More than 15,000 people joined a protest in Moscow against a draft bill that would isolate Russia’s internet on Sunday. Evan Gershkovich reports.

After 14 months behind bars, Chechen human rights activist Oyub Titiyev will hear a verdict next week. Rachel Denber argues that his court case has been a farce from the start.

Save the date

On Sunday, ahead of the anniversary of Putin’s 2018 re-election, Russian opposition activists will hold a rally in Moscow's Suvorov Square in support of economic changes.
On Monday, a court in the republic of Chechnya is expected to deliver a verdict in the drugs possession case against human rights activist Oyub Titiyev.

Have a good weekend!

1) Russia reacts:

A money laundering network that funneled billions of dollars from Russia was exposed on Monday in an explosive investigation.

— The “Troika Laundromat” investigation showed that 70 offshore companies had moved $4.6 billion from Russia to Europe and the United States.

— The report sent shockwaves through Europe but was largely ignored by Russian officials and state media.

Here's how Russia reacted

2) Fake news ban:

Russian lawmakers passed a bill on Thursday seeking to punish those online who disrespect the authorities and spread “fake news.”

— Online news outlets will be fined up to 1 million rubles ($15,100) for spreading “false information.”

— Disrespecting the authorities, including President Vladimir Putin, and state symbols will carry a fine of up to 300,000 rubles and 15 days in jail for repeat offenders.

Read more

3) Hostel hell:

Travelers in Russia could soon have fewer budget accommodation options after lawmakers passed a new bill to ban hostels in residential buildings on Wednesday.

— “Living accommodations in an apartment building cannot be used to provide hotel services,” the bill reads.

— Hostel owners picketed against the legislation on Monday in central Moscow.

Read more

4) Meanwhile, photographs showed an unlikely pairing of ballerinas and servicemen armed with assault rifles posing in an empty Yekaterinburg metro station just in time for International Women’s Day. See the photoshoot for yourself here.

Editor’s picks

On Women’s Day, flowers, chocolates and champagne distract from Russia’s growing domestic violence rates. Ellie Holbrook takes a look at the young people raising awareness.

The rest of the world has hockey and curling. For Moscow’s expats, the winter sport of choice has become the “mad game” of broomball, Emily Ziffer writes.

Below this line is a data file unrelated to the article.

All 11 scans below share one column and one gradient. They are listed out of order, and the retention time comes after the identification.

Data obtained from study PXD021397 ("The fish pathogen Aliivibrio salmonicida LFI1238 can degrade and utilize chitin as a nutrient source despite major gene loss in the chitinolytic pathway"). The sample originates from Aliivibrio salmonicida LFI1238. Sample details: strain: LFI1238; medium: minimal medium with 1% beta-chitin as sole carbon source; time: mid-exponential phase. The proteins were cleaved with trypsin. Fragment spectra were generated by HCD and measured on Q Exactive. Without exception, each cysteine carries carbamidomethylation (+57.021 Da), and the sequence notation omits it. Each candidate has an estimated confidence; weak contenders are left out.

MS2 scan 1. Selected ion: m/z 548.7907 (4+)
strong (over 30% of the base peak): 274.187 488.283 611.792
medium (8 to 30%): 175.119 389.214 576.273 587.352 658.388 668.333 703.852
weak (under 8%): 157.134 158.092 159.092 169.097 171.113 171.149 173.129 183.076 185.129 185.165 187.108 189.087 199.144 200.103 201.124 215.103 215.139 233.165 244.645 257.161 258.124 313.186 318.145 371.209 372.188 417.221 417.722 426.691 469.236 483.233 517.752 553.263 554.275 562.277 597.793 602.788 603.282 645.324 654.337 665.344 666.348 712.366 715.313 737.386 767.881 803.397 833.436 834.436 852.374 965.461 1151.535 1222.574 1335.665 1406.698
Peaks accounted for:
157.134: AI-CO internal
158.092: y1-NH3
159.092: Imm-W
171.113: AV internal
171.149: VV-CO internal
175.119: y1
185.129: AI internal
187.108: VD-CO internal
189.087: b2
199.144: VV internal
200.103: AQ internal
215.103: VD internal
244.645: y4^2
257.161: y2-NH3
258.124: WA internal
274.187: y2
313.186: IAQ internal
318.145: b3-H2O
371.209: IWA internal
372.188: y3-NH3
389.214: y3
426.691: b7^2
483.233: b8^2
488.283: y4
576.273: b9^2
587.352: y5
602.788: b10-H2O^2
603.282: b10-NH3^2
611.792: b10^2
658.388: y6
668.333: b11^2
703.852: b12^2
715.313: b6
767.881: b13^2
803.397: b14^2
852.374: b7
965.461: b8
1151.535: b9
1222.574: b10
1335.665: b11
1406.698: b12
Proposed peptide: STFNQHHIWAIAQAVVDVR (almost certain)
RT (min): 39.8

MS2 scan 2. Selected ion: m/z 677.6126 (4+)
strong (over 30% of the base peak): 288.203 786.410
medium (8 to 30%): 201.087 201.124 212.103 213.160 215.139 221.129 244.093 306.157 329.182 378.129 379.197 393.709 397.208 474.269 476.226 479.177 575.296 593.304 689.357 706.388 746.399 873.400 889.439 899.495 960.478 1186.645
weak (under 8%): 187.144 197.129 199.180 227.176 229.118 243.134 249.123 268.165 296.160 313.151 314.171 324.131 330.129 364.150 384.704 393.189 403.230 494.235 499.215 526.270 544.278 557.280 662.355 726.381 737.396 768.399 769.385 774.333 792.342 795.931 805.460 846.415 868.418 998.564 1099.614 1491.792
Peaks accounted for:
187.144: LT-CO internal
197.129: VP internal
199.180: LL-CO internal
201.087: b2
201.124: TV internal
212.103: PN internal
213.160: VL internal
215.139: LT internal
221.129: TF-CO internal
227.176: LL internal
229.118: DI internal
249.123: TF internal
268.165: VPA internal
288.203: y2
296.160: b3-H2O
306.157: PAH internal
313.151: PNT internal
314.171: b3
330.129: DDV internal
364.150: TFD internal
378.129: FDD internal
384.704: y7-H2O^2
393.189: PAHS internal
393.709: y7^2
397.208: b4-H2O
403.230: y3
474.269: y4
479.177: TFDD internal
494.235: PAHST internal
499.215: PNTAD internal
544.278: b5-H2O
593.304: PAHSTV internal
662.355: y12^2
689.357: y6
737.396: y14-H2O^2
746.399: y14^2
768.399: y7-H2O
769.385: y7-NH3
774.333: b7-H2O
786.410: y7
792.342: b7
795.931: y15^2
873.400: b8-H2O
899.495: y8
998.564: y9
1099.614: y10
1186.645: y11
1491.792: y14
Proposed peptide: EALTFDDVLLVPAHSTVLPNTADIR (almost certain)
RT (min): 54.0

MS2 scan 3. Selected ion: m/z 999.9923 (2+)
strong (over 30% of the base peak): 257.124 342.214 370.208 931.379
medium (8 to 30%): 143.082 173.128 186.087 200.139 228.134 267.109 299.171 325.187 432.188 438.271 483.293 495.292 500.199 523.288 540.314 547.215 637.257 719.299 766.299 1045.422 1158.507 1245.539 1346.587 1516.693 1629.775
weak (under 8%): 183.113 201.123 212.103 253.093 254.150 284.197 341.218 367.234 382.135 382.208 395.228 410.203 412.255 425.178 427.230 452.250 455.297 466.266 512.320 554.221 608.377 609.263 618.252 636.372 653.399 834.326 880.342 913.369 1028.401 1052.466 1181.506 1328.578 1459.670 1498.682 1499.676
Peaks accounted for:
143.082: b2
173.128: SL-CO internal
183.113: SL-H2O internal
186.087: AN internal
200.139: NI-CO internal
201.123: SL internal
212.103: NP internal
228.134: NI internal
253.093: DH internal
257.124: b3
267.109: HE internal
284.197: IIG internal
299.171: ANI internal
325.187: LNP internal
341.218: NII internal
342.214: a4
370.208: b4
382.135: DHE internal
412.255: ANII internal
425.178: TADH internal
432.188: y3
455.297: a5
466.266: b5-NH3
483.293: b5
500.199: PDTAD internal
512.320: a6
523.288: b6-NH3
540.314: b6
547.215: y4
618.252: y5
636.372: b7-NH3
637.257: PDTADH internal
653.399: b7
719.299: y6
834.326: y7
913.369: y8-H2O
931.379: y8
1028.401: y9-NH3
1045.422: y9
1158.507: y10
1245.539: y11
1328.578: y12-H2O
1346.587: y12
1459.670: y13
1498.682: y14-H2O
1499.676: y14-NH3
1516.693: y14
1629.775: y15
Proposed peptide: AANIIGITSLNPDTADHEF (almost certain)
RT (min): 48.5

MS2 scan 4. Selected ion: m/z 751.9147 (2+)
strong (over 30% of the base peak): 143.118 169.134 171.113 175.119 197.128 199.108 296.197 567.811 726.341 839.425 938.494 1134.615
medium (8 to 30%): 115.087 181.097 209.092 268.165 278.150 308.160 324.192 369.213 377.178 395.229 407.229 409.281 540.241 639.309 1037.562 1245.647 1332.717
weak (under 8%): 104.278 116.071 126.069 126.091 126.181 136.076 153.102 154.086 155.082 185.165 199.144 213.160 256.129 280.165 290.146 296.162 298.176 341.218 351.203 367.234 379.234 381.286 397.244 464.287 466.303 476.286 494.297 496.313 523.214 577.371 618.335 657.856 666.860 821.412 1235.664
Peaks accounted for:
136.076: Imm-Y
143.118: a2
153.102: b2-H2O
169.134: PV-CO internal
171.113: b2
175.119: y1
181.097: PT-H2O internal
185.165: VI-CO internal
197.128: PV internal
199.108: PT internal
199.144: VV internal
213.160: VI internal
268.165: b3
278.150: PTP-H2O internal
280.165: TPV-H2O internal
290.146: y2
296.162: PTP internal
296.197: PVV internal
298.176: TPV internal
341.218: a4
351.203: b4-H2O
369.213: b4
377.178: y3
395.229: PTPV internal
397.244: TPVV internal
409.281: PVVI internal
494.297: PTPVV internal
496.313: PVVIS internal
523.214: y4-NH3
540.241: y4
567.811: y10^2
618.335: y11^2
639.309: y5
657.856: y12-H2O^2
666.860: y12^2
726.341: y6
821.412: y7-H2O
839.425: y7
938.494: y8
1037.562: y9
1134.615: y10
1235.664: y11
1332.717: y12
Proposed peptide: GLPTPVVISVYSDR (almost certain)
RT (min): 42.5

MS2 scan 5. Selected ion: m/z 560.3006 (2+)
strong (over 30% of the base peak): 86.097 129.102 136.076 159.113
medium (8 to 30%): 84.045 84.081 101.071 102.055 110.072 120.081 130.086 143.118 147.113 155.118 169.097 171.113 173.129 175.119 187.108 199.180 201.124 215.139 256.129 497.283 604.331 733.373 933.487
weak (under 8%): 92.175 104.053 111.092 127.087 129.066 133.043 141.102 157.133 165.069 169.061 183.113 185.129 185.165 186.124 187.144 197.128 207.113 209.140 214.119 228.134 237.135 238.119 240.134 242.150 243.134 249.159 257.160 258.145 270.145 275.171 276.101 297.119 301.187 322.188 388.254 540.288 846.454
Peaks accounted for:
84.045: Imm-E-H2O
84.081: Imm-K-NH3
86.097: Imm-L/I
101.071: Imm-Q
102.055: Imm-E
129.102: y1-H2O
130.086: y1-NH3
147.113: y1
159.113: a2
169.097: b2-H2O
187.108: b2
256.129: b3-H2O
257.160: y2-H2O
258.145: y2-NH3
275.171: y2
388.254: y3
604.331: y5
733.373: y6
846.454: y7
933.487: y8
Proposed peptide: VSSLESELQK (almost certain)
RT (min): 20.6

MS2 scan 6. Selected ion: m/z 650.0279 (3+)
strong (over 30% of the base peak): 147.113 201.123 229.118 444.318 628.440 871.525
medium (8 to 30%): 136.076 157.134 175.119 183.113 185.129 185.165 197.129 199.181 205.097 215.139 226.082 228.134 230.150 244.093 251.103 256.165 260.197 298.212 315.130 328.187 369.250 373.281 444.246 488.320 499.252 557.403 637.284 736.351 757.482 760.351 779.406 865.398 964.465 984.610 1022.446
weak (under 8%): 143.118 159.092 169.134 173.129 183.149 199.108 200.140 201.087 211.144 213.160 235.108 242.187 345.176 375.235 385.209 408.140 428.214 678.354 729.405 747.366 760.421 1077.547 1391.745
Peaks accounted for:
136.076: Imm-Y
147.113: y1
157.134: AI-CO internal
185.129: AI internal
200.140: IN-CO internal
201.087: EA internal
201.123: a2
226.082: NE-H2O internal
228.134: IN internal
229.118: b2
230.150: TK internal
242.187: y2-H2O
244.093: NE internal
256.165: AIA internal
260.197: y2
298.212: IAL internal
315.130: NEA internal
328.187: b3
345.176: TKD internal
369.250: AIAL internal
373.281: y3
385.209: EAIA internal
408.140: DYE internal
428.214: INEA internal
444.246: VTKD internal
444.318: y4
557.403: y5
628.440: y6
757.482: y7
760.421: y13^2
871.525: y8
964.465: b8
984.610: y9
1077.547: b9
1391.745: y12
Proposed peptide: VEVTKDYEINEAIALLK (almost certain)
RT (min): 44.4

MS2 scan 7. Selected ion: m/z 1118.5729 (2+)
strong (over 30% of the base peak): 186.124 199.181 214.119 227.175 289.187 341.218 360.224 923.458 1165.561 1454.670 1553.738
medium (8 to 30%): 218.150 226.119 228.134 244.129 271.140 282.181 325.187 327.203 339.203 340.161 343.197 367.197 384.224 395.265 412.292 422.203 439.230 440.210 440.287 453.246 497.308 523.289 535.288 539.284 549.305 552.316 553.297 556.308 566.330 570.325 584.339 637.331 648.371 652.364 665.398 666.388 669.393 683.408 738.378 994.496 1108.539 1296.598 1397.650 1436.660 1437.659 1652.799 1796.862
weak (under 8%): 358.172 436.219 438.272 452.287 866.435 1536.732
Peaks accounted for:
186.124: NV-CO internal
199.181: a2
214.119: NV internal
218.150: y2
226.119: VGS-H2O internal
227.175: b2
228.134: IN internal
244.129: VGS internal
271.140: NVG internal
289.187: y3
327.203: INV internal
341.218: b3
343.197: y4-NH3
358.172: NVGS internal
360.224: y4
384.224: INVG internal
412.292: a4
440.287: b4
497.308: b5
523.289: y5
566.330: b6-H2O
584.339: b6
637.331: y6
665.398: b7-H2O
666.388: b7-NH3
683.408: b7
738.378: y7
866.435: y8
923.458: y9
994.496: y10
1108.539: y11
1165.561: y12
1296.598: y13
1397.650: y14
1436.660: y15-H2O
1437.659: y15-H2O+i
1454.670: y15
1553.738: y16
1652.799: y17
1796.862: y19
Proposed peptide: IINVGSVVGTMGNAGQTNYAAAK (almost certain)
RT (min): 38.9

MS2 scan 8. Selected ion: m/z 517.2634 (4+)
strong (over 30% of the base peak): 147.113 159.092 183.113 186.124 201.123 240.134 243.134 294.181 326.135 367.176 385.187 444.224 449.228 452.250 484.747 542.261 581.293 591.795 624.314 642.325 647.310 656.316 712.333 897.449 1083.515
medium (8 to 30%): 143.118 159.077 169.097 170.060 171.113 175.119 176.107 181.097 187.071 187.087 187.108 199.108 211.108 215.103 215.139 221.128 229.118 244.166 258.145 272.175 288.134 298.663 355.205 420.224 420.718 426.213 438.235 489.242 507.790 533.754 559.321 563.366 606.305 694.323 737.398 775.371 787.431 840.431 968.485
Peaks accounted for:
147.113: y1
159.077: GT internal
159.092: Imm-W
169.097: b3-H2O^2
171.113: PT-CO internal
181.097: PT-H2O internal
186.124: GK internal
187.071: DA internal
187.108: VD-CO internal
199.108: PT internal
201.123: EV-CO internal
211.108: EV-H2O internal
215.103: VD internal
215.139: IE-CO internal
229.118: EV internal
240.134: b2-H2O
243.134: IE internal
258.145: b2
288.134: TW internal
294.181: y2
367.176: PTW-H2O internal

Unpacking gender inequality in Russia is more complex than it may seem, writes Levada Center sociologist Alexei Levinson.

Save the date

On Sunday, Russia celebrates cosmonaut Yuri Gagarin’s birthday. Gagarin, the first human in space, would be turning 85.
On Monday, Igor Podporin, the man who vandalized Ilya Repin’s painting of Ivan the Terrible at the Tretyakov Gallery last May, will go to trial.

Every March 8, Russia gives praise to women of all ages. Throughout the rest of the year, Russian women work as members of the armed forces, bus drivers, factory workers and more. See our photo gallery here.

Have a good weekend! 


1) Whale prison break

Authorities have ordered the release of nearly 100 whales held captive in Russia’s Far East.

— The Federal Security Service (FSB) brought charges against four companies for breaking fishing laws on Monday.

— Photos of whales in poor conditions have sparked criticism from celebrities and President Vladimir Putin.

Read more

2) Calvey cold-shouldered

U.S. investor Michael Calvey is to be kept in custody for at least six more weeks after a court on Thursday rejected his bail appeal.

— Putin’s spokesperson Dmitry Peskov denied speculation that the president has any personal feelings on Calvey's arrest.

Read more

3) Media death

Russian media executive Igor Malashenko was found dead in Spain on Monday.

— Malashenko was the co-founder and president of NTV, an independent television channel. More recently, he briefly ran Ksenia Sobchak’s 2018 presidential campaign.

— A preliminary autopsy report indicated that he died by suicide.

Read more

4) Meanwhile, in South Korea earlier this week a drunk Russian sailor commanding a 6,000-ton ship crashed into a bridge, creating a 5-meter hole. Watch the nerve-racking video here.

Editor’s picks

Emma Friedlander takes a look at how members of the Mormon church are holding on to their faith amid increasing challenges for minority religions.

Moscow’s historic dwellings are under threat from developers. Christy Monet speaks to the people fighting to preserve the city’s legacy.

On the 75th anniversary of the deportation of Chechen and Ingush peoples, Neil Hauer argues the victims still haven’t found justice.

Save the date

On Saturday, Putin will open the 2019 Winter Universiade in Krasnoyarsk.
On Monday, it is the first anniversary of the Skripal poisonings in Britain.

Have a good weekend!


1) Putin’s domestic pivot

President Vladimir Putin gave his annual address to the Federal Assembly on Wednesday.

— His domestic policy oriented speech comes after reports of falling approval ratings and poor economic growth.

— “There are too many poor people [...] we, of course, should focus our attention on this and on fighting this phenomenon,” Putin said.

Check out our gallery

2) Calvey indicted

U.S. citizen Michael Calvey, the founder of major private equity fund Baring Vostok in Russia, was formally indicted for fraud, his lawyer said on Thursday.

— U.S. diplomats have said they were denied access to Calvey, while leading figures in Russia’s business and political elite have criticized his detention.

— Meanwhile, the Kremlin said the arrest shouldn't hurt the confidence of foreign investors.

Here is the latest on this case

3) Jehovah’s Witnesses allege torture

A Jehovah’s Witnesses spokesperson reported that Russian investigators have tortured at least seven members of the religious group who had been detained on extremism charges in Siberia.